In recent years, rapid advancements in technology have come to transform our lives in nearly every way imaginable. This enhanced capacity for innovation continues to reshape everything from how we communicate and stay connected to our loved ones, to how we perform work and relate to one another in the workplace, both in and out of the office. The flip-side of this transformation, however, is that it’s become increasingly difficult to keep track of evolving risks, and in uniquely human fashion, we tend to charge full speed ahead in pursuit of our goals and ambitions, sometimes failing to take preventative measures.
The same can be applied to companies, especially when it comes to managing their employer brand. This is even more important when it comes to the impact of social media on an employer's brand. Many businesses continue to have a hard time understanding and mitigating risk related to their employees’ use of social media. Employee misconduct has always been a concern for companies, but the prevalence of social media platforms has introduced a new layer of complexity to addressing issues like toxic behavior in the workplace: Disagreements that have largely been kept private can now turn into a public spectacle at any moment.
The chance of workplace drama being aired out online is only increasing as new platforms emerge and social media engagement rises. This year, the burgeoning video-sharing platform TikTok reached a milestone of over one billion users alongside continued growth in the broader space, and today nearly 60% of the world’s population regularly posts to one social media platform or another. Moreover, many organizations are still utilizing outdated processes when it comes to background screening, most of which have no mechanism for tracking and reporting on problematic social media posts or interactions.
But how exactly can a tweet or TikTok video become so costly for businesses, and what really makes it so important to monitor social media activity on an ongoing basis? Let’s take a closer look.
How Employees Can Damage Employer Brands On Social Media
Alienating Your Customer Base
One unfortunate symptom of widespread social media use is that we have become much more ideologically and politically divided as a society. Now more than ever, companies need to be sensitive to the views of their customers and be careful not to offend or become engaged in debates that may alienate a large portion of the brand's following. Sometimes it's something as simple and seemingly harmless as an embarrassing obscenity tweeted out by a social media manager, but other times it’s employees promoting toxic, inherently antagonistic views that are almost guaranteed to end up striking a collective nerve.
For example, recently, popular cosmetics retailer Estee Lauder was forced to fire a longstanding executive after he posted racist images on Instagram, leading the corporation’s HR directors to rethink the role of social media in the workplace.
Creating Public Controversies
Whether it’s an alienation of your specific customer base or not, being at the center of a public controversy is hardly ever beneficial for a company. Many have seen the challenge recently faced by The Washington Post, when a number of controversial employee tweets and Slack messages were shared across multiple platforms. The situation resulted in negative press and asked many to question what does a comprehensive social media policy include? Where does the line between employee social behavior that impacts a brand and personal social behavior begin and end? Vanity Fair in its coverage noted that the Post hasn’t made any significant updates to its social media guidelines in more than a decade. This should be a moment where employers stop and reflect on their guidelines and practices as well.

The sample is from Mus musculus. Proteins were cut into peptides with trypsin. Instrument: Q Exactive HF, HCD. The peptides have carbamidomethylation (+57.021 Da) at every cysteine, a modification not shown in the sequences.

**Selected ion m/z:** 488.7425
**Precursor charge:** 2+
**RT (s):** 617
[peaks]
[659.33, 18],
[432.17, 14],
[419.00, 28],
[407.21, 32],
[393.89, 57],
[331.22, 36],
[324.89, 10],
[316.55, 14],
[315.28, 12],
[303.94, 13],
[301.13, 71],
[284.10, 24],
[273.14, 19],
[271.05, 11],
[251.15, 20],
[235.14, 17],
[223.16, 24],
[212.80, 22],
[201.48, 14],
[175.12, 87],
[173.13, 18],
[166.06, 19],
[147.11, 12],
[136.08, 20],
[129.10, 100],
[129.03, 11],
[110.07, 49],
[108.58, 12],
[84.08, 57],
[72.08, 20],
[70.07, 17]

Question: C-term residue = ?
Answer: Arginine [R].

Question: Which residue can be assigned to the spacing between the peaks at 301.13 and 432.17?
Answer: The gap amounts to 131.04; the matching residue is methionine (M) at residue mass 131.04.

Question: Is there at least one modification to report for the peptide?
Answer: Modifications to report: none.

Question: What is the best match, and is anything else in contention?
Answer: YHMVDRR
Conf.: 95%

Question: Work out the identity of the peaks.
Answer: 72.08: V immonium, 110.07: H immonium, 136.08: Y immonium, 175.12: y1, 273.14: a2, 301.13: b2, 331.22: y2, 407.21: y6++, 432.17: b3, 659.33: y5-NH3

Doing Damage Off the Clock
It’s important for employers to remember that social media is a space where their employees’ work lives and personal lives are more integrated than ever. What people do for work often becomes the focal point of the content created for social media platforms.
Take John Bernal, for example, a former Tesla employee working on fully autonomous vehicle technology, who was recently fired for revealing and reviewing various driver assistance features on his Youtube channel. Or consider Lexi Larson, who was terminated a mere two weeks after securing a new job in the tech industry when she publicly disclosed her salary to followers on TikTok. In both cases, employees published information on a public forum that their employers would have preferred be kept private. This underscores the increasingly critical need for both clear policies and guidelines surrounding social media use and efficient processes to ensure these rules are followed and enforced.
How can companies better manage employee social media use and protect their brand?
One of the best predictors of future behavior is past behavior. We have found that over 50% of companies that screen social media content change hiring decisions based upon past public content that has been found. Extending efforts in the pre-screening process during hiring helps companies potentially avoid impacts on their brands. As companies look to update and change their social media policy efforts should also be put in the employee pre-screening process to identify online behaviors that could create risk for an organization. Going forward, companies will need to focus on being proactive rather than reactive when it comes to addressing social media controversies. In a time when one tweet can go around the globe in minutes, taking the time to pre-screen publicly available content in a world of always on should be the cornerstone of proper planning for a brand.